The lady’s concern on this occasion was the motherly embarrassment of poorly behaved children. Her solution was to tell her children how to behave and state clear consequences for not behaving properly, so being polite was a better option than not. This, she said, was a way to instill “Godly character” in children.
Most people should (but probably don’t) realize this woman’s solution has nothing to do with theology, doctrine, or faith. Any parent of any belief system can use behavior-modification methods. No God, “biblical” or otherwise, is required for training children (and some pets) to believe one behavioral option is better than another. The brains and central nervous systems of most mammals can respond to that method.
I won’t venture a guess about whether some behavior modification methods are good or bad for children (or classrooms or even employees). My point has nothing to do with a judgment call on behavior modification in and of itself. The problem should be (but probably isn’t) clear: Once again in the arid lands of evangelicalism, character has nothing to do with a heart-felt response to a clear picture of divine grace, mercy, and love. “Godly” simply means “well-behaved.” And “character” means “not getting on mom’s nerves.”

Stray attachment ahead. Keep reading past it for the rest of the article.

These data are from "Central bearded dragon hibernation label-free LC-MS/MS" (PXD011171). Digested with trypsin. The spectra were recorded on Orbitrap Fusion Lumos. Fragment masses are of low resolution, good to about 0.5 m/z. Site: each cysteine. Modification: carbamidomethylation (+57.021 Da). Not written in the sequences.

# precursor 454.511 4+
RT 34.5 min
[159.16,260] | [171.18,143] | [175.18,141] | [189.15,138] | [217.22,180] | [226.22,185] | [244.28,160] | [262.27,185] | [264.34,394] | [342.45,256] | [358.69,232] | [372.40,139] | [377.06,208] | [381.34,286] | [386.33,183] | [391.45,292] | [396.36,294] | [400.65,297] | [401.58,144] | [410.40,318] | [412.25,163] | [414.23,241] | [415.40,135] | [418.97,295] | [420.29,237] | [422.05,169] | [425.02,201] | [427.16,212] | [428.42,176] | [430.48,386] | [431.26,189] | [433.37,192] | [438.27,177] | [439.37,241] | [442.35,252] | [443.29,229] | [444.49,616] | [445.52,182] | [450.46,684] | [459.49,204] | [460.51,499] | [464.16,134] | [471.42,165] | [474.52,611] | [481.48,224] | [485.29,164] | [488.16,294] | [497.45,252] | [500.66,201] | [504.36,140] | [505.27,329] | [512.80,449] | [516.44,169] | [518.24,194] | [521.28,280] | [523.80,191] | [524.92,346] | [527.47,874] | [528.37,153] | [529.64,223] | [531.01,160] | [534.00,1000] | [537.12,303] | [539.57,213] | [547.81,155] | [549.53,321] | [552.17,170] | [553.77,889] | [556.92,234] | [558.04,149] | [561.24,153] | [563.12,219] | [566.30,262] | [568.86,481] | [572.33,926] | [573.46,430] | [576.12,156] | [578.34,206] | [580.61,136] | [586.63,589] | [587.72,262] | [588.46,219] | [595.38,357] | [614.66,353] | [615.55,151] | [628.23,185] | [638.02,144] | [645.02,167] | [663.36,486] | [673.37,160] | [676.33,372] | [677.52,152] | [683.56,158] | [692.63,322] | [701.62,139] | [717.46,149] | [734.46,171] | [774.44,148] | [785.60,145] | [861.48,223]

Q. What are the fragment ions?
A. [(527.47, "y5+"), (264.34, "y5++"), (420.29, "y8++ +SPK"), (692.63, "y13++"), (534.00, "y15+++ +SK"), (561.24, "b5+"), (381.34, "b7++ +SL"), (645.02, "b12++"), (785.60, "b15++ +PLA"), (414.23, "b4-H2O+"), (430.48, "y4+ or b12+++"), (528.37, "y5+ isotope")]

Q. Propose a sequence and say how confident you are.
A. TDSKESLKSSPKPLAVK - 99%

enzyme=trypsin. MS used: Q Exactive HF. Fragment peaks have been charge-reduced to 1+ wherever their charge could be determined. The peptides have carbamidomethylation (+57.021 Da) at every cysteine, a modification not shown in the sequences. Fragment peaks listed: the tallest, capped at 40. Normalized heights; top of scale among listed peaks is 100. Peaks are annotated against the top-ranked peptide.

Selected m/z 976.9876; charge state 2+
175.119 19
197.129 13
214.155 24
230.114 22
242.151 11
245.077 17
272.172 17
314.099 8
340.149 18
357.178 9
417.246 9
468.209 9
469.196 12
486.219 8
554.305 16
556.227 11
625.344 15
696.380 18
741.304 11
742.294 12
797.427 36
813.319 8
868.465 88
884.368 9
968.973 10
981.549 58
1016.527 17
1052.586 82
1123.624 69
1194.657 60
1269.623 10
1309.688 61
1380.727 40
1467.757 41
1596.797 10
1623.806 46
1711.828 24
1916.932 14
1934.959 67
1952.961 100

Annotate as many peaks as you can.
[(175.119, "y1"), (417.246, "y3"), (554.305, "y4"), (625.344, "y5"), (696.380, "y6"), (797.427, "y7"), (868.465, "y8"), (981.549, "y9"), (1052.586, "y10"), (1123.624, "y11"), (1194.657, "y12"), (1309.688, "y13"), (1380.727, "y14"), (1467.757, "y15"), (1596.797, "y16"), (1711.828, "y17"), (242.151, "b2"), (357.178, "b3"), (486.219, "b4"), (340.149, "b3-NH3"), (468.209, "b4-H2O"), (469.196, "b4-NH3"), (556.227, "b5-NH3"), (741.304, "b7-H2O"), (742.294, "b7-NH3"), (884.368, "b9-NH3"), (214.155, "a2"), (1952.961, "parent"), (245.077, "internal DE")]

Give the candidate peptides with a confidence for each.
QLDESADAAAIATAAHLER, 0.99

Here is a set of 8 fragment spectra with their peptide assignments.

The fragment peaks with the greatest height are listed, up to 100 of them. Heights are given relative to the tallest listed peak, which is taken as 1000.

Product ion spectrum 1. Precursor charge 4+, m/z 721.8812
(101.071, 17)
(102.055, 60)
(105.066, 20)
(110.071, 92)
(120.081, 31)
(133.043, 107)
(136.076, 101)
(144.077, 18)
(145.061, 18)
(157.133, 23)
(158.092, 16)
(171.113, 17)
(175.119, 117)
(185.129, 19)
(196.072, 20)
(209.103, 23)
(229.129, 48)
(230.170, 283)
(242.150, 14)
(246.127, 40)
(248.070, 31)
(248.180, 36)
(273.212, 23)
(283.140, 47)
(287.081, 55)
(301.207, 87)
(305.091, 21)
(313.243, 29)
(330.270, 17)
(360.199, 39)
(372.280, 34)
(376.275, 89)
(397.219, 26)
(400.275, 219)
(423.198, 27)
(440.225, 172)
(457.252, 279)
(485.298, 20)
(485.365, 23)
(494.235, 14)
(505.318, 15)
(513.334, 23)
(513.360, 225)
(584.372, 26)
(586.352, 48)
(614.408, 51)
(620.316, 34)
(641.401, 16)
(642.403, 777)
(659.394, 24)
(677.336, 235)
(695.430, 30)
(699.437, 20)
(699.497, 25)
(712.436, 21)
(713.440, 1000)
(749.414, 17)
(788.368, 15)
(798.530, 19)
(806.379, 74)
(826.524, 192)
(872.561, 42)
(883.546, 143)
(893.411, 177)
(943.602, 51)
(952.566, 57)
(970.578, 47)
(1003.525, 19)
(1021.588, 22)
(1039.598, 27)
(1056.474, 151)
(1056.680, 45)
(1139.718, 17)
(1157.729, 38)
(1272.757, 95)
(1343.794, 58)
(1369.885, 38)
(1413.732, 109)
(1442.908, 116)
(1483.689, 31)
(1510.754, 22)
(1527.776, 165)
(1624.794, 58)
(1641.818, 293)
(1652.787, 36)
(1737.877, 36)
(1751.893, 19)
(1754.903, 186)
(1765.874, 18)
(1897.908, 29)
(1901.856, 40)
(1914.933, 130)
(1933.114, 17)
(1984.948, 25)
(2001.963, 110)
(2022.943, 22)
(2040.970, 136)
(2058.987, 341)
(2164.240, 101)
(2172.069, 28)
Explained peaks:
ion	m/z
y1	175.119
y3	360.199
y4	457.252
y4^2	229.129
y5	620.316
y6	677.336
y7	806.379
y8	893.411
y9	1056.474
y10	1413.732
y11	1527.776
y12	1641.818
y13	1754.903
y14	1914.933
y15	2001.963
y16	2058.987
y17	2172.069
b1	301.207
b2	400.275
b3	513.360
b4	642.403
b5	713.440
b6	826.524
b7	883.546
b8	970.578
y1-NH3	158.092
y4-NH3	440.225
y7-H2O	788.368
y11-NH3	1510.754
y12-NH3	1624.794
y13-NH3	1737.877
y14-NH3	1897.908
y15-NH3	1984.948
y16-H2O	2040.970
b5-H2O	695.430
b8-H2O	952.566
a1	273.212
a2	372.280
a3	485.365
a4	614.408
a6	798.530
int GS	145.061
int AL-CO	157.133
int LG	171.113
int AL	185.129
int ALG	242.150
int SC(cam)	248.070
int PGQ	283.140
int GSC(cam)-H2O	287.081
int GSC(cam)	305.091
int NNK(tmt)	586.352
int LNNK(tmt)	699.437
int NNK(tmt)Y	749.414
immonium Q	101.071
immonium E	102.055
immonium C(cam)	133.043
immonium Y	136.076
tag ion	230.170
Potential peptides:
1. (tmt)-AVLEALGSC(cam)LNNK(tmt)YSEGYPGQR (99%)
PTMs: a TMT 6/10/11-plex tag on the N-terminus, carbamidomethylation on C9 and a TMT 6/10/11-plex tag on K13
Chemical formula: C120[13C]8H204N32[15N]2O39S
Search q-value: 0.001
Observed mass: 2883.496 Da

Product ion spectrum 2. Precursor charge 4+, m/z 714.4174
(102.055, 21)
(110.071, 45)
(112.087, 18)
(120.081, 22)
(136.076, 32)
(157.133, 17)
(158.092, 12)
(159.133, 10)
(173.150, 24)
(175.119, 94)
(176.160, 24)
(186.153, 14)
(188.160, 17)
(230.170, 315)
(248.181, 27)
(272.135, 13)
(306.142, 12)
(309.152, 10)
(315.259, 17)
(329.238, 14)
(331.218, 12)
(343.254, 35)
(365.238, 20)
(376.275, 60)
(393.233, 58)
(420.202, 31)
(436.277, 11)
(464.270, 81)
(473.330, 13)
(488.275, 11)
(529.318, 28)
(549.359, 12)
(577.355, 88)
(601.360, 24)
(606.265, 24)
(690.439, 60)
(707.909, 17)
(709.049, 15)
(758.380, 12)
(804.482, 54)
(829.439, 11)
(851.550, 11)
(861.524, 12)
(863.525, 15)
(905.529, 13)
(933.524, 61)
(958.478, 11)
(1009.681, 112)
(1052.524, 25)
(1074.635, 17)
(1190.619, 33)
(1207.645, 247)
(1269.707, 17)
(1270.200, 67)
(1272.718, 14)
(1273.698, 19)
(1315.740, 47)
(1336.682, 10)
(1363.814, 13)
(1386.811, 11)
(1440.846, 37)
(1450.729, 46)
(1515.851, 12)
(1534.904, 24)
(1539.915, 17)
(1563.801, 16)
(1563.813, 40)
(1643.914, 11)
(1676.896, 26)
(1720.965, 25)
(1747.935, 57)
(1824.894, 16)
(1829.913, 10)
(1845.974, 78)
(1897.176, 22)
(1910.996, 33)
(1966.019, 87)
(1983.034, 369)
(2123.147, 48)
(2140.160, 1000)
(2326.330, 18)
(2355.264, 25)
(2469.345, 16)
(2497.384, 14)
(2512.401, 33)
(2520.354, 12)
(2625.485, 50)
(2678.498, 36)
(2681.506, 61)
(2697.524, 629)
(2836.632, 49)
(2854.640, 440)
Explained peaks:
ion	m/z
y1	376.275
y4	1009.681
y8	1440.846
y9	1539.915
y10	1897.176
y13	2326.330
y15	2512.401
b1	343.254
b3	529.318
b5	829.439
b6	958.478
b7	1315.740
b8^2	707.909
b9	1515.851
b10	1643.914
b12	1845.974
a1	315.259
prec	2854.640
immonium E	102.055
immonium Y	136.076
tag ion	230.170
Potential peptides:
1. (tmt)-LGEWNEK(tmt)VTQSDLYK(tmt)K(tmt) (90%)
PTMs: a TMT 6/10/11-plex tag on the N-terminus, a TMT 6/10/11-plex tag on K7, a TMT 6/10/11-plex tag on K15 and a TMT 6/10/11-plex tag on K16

What about character that lasts when no one is around to punish you for getting out of line? Trust me, I’ve seen children who were never given the choice to get out of line — at least not without facing significant punishment — and when they were older and on their own, all they could do is run wild.
There’s no chance to develop self-control when there’s too much authoritarian control.
But as we’ve seen in China and the late Soviet Union, authority can control many outcomes.
In my personal, limited observations, many unbelieving parents seem to stumble upon something like moderation and balance in their lives and their children’s lives — probably because they’re not listening to K-Love’s infomercials.